This is tricky

It’s pretty difficult to talk about what you’ve got wrong. When you’ve been working on something like School of Everything very intensely for two years you can’t really blame the mistakes on anybody else. But the truth is that we need to rethink because we haven’t managed to make the idea financially sustainable yet.

Steve Blank talks about the myth of ‘first mover advantage’ and how actually many of the start-up successes of the internet age haven’t actually been first movers at all. Google didn’t invent search, Amazon didn’t invent online retail, eBay wasn’t even the first company to try to create a marketplace. They were all ‘fast followers’ who saw what other people had tried and improved on it dramatically by executing really well and finding business models that worked.

The challenge for us is that we were ‘first movers’. Nobody had tried to do what we were doing (actually much to our surprise in the early days). But we now need to be our own ‘fast followers’ as well. We need to turn on a sixpence and be able to learn from our own mistakes rather than those of other people and that’s going to be a bit painful because as we do so there are going to be quite a few “D’oh!” moments.

So I think the best policy is just honesty. We’ll be posting data about predictions that didn’t come true, metrics that never quite went in the right direction and evidence about the problems we’ve faced as well as the many successes we’ve had along the way. We have a hell of a lot of information though so if there’s something that would help you help us, just drop me an email (paul[at] and if I can, I’ll put it up.

  • chris

    Which ‘subjects’ are the most successful?
    Which geographical areas are most successful?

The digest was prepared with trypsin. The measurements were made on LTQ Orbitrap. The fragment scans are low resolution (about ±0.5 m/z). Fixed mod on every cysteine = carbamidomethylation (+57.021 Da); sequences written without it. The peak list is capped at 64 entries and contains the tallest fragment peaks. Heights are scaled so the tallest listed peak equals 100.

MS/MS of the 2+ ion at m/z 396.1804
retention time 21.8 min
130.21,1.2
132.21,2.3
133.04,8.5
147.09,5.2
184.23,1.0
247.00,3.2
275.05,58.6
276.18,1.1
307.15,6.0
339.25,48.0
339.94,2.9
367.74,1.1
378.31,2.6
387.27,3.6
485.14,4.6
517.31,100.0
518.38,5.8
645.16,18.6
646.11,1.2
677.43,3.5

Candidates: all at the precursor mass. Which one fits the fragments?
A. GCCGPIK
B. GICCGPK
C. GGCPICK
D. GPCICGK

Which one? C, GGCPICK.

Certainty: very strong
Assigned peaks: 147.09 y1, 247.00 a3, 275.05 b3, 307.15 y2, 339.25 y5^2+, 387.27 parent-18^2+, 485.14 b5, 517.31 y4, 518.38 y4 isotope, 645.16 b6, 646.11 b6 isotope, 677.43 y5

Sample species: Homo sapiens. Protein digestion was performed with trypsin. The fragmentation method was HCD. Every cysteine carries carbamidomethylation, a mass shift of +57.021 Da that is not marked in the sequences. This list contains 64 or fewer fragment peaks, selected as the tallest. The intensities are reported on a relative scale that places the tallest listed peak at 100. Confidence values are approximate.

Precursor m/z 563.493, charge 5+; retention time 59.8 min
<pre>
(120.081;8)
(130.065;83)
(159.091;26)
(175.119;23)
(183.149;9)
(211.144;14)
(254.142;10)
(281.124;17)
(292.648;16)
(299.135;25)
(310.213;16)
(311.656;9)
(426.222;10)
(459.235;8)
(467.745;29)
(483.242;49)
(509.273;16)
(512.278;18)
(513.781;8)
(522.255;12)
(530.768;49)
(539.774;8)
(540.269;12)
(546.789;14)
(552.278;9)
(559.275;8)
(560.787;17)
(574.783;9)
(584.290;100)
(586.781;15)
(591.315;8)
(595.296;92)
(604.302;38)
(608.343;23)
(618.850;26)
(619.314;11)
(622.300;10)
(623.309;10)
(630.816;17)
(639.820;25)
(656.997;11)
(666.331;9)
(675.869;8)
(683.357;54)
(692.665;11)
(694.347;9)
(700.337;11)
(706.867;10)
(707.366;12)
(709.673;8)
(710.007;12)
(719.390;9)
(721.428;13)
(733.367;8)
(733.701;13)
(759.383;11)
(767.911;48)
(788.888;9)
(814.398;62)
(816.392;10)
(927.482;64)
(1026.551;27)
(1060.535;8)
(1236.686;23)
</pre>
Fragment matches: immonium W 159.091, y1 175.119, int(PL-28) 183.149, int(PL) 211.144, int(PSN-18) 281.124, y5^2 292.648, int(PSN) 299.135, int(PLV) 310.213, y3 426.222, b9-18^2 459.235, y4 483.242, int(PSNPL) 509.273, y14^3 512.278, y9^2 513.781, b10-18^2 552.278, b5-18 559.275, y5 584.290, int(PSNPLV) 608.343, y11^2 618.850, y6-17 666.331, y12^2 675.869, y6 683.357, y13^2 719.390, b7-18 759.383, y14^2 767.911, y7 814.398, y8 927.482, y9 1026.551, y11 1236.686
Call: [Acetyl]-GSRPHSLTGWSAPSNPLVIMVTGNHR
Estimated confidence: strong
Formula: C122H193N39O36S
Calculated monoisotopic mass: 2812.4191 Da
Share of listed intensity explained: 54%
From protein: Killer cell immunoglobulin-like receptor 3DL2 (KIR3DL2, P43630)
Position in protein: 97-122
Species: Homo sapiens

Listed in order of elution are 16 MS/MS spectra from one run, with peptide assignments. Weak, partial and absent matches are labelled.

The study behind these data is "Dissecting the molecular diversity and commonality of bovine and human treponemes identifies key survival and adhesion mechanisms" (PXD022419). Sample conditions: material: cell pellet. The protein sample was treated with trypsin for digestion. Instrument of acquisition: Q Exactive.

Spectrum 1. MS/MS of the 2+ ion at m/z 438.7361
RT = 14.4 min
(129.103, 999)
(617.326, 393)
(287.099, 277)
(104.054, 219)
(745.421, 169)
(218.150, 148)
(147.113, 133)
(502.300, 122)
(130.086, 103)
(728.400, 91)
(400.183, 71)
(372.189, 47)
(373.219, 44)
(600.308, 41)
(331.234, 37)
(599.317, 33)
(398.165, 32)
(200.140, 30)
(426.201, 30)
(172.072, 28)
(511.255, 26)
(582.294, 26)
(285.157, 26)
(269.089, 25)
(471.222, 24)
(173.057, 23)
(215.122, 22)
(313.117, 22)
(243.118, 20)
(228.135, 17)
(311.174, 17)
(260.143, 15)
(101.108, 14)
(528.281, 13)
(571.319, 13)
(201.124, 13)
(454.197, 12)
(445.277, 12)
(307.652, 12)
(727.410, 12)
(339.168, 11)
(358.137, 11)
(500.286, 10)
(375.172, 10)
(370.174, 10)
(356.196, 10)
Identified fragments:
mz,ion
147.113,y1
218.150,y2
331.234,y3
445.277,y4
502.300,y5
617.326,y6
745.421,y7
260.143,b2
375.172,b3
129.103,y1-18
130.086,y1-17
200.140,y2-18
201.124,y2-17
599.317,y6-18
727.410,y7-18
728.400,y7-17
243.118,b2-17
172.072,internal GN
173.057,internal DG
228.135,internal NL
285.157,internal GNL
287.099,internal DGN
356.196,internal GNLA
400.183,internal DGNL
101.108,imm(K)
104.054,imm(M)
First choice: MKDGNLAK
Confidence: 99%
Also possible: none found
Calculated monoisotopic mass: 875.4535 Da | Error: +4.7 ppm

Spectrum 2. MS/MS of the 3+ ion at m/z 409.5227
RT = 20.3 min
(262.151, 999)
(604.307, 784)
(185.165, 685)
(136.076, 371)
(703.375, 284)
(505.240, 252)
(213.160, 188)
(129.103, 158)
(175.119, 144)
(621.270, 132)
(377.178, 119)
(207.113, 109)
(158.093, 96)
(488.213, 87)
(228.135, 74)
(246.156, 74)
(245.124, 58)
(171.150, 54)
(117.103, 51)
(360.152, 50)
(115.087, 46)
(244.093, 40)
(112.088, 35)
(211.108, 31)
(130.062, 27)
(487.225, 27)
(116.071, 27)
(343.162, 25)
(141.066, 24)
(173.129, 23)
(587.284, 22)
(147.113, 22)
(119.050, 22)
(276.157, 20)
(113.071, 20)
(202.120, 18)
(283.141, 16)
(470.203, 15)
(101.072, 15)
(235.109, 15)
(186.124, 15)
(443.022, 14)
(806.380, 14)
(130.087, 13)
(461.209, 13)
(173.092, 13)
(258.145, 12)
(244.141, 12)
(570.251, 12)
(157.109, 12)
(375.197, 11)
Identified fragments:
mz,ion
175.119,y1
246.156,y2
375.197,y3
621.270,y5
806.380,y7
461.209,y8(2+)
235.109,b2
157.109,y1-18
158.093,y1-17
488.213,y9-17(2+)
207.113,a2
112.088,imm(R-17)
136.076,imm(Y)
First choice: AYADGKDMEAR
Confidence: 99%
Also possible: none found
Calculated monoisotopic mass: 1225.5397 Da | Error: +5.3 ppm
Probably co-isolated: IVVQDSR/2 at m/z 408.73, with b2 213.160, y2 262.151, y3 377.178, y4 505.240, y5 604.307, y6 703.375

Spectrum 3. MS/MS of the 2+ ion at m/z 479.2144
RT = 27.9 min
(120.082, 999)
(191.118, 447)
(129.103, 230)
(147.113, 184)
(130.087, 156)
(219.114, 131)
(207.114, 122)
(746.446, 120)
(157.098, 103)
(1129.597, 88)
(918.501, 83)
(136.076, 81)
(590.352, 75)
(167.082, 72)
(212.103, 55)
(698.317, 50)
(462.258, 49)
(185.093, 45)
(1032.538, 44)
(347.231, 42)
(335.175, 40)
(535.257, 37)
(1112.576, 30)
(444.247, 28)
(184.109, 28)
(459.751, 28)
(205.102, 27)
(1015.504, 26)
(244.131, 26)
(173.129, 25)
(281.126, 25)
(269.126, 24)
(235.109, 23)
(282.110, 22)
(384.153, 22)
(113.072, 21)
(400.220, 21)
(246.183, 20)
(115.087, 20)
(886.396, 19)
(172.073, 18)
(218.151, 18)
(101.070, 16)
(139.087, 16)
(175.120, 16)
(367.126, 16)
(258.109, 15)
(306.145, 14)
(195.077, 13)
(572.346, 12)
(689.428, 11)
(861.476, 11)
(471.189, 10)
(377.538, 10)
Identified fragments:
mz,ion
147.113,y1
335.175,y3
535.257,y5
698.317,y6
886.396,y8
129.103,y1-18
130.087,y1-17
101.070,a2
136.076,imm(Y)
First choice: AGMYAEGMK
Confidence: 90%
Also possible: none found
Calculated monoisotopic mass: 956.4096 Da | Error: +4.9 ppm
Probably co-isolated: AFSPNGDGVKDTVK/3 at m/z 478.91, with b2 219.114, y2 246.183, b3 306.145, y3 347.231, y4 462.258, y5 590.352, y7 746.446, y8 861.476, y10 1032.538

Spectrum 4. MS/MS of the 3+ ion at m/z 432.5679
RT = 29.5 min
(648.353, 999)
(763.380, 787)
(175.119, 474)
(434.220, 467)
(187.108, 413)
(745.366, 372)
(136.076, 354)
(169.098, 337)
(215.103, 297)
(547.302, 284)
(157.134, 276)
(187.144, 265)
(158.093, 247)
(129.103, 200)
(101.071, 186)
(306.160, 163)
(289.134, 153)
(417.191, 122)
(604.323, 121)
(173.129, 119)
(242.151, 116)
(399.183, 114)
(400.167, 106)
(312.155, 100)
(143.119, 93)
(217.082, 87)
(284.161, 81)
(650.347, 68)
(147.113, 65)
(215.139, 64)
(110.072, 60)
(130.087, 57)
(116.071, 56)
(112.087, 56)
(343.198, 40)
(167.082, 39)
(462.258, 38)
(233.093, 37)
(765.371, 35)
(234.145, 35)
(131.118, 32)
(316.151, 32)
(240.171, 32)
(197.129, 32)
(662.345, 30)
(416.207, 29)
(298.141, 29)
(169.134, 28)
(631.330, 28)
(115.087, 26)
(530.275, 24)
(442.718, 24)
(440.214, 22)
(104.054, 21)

What characterizes their success?
    How did they become successful?
    Build on what’s working!
    Good Luck

  • martin

    I’m wondering why there seemingly are so many ‘subjects’ NOT included in SOE: As far as I did see, there is mainly things like guitar, yoga & language. why (“ask 5 times why”) couldn’t you break into the wider sectors of learning needs that undoubtedly are there, somewhere?

  • You’re being very hard on yourself! Particularly in the face of a heck of a lot of very positive progress on the site recently.

    The whole name of the game is try, win some / lose some, keep adapting, and have enough determination to keep going. Its great to take stock and ask the questions but who really ever knows how things are going to unfold?

  • Hi Paul,

    Its a shame you weren’t aware of Nuvvo when you started SoE. You weren’t in fact the ‘first mover’ in this space. Our team ran the project for 2 years, 2004-2006, and ultimately came to exactly the same conclusions you have regarding the business model and online payments. (Attracting both teacher and students was never a problem.) Here’s the wikipedia article:

    Another project that launched before SoE with the same model is WiZiQ. Their team is still at it and are the furtherest ahead, by my estimation, with this model.

    My partner and I have since iterated on Nuvvo; we now run We abandoned Nuvvo’s business model but leveraged all we learned about user acquisition. We are now very satisfied with our model and having been focusing on scaling operations for the last year or so. Its been a long journey.

    Good luck!


  • Paul Miller

    Hi John,

    Yes – we were aware of Nuvvo and WiZiQ (lots of others around as well) but they’re based on a very different idea. We’re not really into online or e-learning. The point of School of Everything is to get people together in the real world.

    Hope that helps!